The Abbotsford Heat drew capacity crowds of 7

Heat attendance on a hot streak

For two electric evenings, the Abbotsford Entertainment and Sports Centre was the epicentre of pro hockey in Canada.



The Abbotsford Heat’s struggles to fill the Abbotsford Entertainment and Sports Centre have been well-documented, but for two electric evenings, the building was the epicentre of pro hockey in Canada.

A pair of games against an Oklahoma City Barons squad loaded with up-and-coming NHL stars drew capacity crowds of 7,046 on both Friday and Saturday, with hockey-starved fans flocking from far and wide to get their fix during the NHL lockout.

“You’re going through withdrawal, right?” explained Earl Petkau, who flew in from Edmonton to watch the Oilers’ AHL affiliate. “All the young guns are here (in Abbotsford), so it was a perfect opportunity.”

Without a doubt, the NHL lockout has been a boon to the Heat.

The weekend games marked the first time in franchise history that they’ve sold out against an opponent other than the Vancouver Canucks’ affiliate (the Manitoba Moose in 2009/10 and 2010/11, and the Chicago Wolves the past two seasons).

It’s also just the second time the Heat have sold out back-to-back games – the AESC was filled to capacity for both nights of a Jan. 12-13, 2010 doubleheader vs. the Moose.

Dave Galarneau and Terry Devries, who drove from Edmonton for the weekend games, used the words “painful” and “terrible” to describe an NHL-less winter.

“The exciting thing about this was, it’s the closest AHL outpost for thousands of miles,” Devries noted. “Abbotsford’s a great town anyway, so this was an easy decision. Win, lose or draw, it was worth it.”

On the social media site Twitter, the team’s hashtag #AHLHeat was trending worldwide during the Heat’s 4-0 win on Friday. Saturday’s game – a 2-1 overtime triumph for the Barons – was televised coast-to-coast on Sportsnet.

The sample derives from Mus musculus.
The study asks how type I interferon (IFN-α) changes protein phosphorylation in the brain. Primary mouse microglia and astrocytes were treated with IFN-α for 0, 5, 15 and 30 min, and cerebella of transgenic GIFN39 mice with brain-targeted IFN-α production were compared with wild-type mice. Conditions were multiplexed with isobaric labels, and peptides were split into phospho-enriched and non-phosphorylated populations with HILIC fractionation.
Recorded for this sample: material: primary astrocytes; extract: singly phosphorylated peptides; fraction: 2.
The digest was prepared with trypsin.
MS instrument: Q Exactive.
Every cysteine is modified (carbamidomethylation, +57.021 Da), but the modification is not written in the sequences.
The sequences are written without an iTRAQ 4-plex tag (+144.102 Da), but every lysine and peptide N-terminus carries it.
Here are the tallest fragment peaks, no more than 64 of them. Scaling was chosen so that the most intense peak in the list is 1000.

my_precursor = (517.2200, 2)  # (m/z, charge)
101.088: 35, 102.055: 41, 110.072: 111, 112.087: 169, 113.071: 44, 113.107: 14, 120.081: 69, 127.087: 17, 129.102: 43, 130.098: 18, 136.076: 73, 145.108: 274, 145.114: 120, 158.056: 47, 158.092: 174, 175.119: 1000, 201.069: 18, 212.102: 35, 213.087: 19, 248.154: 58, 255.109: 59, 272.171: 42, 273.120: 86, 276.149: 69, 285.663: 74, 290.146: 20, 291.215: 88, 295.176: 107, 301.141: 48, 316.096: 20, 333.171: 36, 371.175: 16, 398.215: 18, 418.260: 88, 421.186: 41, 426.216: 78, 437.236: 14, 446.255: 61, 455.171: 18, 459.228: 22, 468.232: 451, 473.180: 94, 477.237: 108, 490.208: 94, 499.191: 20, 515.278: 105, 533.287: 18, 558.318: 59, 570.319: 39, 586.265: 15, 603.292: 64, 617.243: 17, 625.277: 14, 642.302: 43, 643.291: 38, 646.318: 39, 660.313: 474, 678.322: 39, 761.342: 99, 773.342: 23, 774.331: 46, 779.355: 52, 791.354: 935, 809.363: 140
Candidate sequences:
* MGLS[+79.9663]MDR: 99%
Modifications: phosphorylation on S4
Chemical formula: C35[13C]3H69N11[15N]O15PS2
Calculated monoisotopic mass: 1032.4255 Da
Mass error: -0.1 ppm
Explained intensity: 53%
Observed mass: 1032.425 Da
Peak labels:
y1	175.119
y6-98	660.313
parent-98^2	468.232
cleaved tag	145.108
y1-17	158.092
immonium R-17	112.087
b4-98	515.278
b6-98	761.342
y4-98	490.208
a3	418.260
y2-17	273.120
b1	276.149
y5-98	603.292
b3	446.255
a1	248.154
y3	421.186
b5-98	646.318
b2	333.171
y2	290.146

“We’ve benefitted a lot,” Heat president Ryan Walter said Saturday, reflecting on the lockout. “It’s given us that momentum, put us over the top with some fans.

“We expose them to our product, and people come back. We’re very thankful about that.”

The City of Abbotsford paid the Heat a total of $3.58 million to cover financial shortfalls during their first three seasons in town – a condition of the 10-year supply fee agreement to play out of the AESC, which guarantees the team an annual break-even budget of $5.7 million.

The Heat were 29th out of 30 AHL teams in attendance last season, drawing 3,545 fans per game according to league stats. They’re currently averaging 5,109, good for 16th overall, though it’s worth noting that four of their eight home games have been high-profile dates with the Wolves and the Barons.

Now, the Heat’s challenge is to fashion the momentum from those outliers into a foundation for long-term health.

“It gives us a chance to build our business,” Walter said.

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